“Just one.” I met her in an alumni Facebook group. She was our year, but we never crossed paths. We’re friendly. We have occasional movie nights. Sometimes we grocery shop together. I guess we’re more than friendly. We’re friends, just not in the way that Alexis and I were. I didn’t want to make the same mistake of getting too close to my roommate again, mentally separating her from the other friends I go out of my way to hang out with.

“Not to brag, but I have a one bedroom all to myself in Astoria. Well, me and my dog.”

You have a dog?” I realize once it’s out of my mouth that I say it in an accusatory way instead of the normal, gushing, “I have puppy fever” way.

“Yes, I have a dog. I walk her and feed her and everything.”

I laugh. “Are you going to show me a picture, or what?” When he steps closer to me, one hand in his pocket, one scrolling through his photos, I’m enveloped in a cloud of his scent– a bouquet of pine, an oomph of vanilla. If it were an ice cream, I’d eat it. If it were a song, I’d memorize it.

And then I remember why I have this feeling around him, this ease tinged with vulnerability.

We were on a rooftop, occupying two lawn chairs amidst an array of furniture – twin tables alive with beer pong, an old couch occupied by two people I hoped weren’t about to have sex in front of an audience. An array of picnic blankets, one of which was occupied by Alexis and Kyle and two other couples.

Daniel and I had been forgotten. I was about a 6 on a scale of 1 to drunk. We were on the edges of our seats, leaning toward each other in conference. We were trading rat stories. There was a breeze and his scent surrounded me like a forest. I had just finished explaining the Rat King and the Nutcracker to him, aghast that he had never seen or heard of it. His hand dropped to my knee as he laughed and I felt… something. “You’re funny, you know,” he said, his voice rising at the end like a question.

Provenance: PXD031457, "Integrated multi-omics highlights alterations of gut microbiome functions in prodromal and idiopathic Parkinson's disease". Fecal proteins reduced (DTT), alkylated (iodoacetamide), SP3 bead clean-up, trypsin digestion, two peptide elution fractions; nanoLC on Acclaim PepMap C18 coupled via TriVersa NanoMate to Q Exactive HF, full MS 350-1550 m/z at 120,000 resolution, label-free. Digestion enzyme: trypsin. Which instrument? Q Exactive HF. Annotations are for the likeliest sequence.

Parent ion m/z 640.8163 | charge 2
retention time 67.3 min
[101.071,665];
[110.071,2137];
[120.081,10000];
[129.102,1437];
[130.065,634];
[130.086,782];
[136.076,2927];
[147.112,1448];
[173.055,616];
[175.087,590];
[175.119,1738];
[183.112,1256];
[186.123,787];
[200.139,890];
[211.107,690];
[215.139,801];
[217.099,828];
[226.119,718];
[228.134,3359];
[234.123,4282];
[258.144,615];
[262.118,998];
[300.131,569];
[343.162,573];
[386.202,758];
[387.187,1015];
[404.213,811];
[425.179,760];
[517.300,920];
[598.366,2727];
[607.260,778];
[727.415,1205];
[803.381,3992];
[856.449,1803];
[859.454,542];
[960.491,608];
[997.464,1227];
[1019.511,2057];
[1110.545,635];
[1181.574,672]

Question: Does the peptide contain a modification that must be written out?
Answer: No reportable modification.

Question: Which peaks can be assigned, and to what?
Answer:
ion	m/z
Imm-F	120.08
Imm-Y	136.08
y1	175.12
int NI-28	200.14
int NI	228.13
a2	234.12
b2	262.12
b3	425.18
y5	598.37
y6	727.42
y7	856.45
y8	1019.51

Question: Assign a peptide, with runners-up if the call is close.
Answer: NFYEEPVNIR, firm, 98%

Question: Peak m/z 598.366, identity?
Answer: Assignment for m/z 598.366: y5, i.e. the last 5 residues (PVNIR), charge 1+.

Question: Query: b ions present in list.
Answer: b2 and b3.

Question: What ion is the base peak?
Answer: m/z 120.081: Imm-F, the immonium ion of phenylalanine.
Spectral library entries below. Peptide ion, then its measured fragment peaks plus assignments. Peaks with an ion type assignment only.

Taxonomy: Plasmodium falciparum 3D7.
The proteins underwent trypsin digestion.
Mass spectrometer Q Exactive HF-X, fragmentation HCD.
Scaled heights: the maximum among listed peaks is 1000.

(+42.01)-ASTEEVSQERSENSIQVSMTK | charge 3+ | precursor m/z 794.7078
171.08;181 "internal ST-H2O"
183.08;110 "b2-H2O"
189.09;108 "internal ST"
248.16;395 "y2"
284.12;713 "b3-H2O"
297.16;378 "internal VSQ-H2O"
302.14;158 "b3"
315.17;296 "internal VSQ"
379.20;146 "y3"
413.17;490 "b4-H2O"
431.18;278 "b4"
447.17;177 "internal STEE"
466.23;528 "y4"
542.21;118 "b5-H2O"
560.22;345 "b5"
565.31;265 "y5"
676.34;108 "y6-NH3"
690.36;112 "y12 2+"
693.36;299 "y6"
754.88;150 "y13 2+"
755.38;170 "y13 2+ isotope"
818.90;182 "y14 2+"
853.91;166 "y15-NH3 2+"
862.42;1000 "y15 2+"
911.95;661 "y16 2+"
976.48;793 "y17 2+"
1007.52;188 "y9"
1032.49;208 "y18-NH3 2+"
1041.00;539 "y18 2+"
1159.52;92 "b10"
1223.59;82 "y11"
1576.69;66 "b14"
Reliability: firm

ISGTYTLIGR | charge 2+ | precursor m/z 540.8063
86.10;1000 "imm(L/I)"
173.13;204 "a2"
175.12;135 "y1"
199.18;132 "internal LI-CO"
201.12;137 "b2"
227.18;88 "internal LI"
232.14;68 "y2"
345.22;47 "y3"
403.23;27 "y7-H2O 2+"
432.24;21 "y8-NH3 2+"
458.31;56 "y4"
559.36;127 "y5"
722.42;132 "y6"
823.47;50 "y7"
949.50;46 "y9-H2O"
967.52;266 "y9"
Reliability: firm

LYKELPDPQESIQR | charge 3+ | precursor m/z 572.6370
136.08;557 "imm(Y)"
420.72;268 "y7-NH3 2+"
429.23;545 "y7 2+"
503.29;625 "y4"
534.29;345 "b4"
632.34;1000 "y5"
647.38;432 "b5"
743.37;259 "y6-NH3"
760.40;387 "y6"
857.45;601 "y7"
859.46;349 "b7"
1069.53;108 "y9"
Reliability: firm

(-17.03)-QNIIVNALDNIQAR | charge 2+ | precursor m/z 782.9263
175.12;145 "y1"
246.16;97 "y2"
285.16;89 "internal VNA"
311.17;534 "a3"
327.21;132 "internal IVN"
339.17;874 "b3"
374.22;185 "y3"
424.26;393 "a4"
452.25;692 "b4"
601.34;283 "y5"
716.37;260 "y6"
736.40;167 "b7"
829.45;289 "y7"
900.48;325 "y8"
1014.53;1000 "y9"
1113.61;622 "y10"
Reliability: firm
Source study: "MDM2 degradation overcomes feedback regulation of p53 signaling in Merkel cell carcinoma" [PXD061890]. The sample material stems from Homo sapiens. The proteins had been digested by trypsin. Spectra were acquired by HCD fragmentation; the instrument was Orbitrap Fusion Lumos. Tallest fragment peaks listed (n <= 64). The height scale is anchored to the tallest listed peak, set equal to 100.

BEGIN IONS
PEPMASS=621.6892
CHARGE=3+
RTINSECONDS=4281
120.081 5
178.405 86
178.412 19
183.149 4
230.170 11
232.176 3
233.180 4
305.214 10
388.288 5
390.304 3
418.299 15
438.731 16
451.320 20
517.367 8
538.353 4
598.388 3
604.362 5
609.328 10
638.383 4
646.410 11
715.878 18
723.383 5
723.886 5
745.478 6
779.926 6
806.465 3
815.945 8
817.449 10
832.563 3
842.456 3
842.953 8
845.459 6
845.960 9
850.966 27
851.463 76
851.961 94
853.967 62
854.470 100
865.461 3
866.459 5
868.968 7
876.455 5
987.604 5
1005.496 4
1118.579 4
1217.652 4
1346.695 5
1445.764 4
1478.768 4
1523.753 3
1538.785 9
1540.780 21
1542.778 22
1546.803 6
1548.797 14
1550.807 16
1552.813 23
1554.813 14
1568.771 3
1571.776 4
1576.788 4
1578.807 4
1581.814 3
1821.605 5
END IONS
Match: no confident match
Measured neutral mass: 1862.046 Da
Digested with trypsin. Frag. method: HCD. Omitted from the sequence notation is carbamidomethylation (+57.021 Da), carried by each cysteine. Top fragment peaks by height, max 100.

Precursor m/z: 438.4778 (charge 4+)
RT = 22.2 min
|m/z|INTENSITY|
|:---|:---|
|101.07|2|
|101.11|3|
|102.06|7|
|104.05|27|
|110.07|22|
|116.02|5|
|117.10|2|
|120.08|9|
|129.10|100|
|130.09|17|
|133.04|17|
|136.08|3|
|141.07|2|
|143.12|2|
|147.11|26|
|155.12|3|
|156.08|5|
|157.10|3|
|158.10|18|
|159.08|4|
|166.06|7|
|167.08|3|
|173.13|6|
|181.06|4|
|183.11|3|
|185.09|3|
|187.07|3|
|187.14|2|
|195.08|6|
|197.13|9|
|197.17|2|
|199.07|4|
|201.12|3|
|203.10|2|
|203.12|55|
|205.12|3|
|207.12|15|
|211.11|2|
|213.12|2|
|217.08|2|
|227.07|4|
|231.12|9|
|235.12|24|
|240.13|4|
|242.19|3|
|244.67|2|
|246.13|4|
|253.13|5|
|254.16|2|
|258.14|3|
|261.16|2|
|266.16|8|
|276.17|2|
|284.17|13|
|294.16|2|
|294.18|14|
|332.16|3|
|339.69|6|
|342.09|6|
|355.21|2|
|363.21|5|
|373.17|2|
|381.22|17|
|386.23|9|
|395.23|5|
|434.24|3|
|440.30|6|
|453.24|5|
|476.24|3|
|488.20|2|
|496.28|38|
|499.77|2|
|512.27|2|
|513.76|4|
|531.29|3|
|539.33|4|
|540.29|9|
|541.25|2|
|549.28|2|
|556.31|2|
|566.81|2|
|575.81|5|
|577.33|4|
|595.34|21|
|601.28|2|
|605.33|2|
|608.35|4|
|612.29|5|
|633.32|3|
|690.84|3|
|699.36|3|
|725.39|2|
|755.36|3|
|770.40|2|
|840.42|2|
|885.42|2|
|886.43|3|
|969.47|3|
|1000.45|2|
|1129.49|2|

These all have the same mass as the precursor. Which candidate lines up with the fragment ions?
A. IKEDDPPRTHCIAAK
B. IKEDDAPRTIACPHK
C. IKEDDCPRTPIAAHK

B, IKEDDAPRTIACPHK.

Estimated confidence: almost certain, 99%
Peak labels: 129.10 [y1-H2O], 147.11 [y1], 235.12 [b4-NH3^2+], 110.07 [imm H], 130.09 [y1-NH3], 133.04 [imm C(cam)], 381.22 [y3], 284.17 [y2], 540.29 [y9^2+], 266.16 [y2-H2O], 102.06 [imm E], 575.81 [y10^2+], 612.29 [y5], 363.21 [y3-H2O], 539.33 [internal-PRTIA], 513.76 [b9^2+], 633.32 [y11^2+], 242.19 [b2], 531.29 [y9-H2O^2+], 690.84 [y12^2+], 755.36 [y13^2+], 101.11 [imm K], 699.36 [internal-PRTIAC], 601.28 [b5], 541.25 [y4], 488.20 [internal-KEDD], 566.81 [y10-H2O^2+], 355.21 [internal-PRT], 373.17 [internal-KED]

“I know.” His hand was still on my knee, my temperature spiking like I’d been submerged in a hot bath. His other hand tucked a piece of hair behind my ear. “You’re beautiful, you know.” Not a question this time. Were people not dating you, not related to you, barely friends with you, really allowed to just say that? This, after a conversation about the Rat King. This, immediately after “you’re funny.”

Barbara Striesand would faint.

“I–” His hand was still tangled in my hair.

I wanted him to kiss me. I was about to kiss him, but Kyle appeared crouched down next to Daniel’s chair, shaking his shoulders insistently, pulling him up and away. The moment was gone, and we never got it back—too close to graduation, our lives falling apart to rearrange in a new direction.

Now, he holds his phone out to me, the screen showing a video of his Aussie Shepherd burrowing into the couch cushions. I grab his wrist to steady his hand. I surprise us both with the contact. When he smiles down at me, my stomach flips. The elevator dings again, doors opening, but we don’t move.

Maybe it’s not as hard as I thought. To pick up where you left off.

Sydney Mineer

Sydney Mineer believes in Harvey Dent. She is the #1 bull terrier spotter in Los Angeles and is fluent in both Seinfeld and Spongebob references.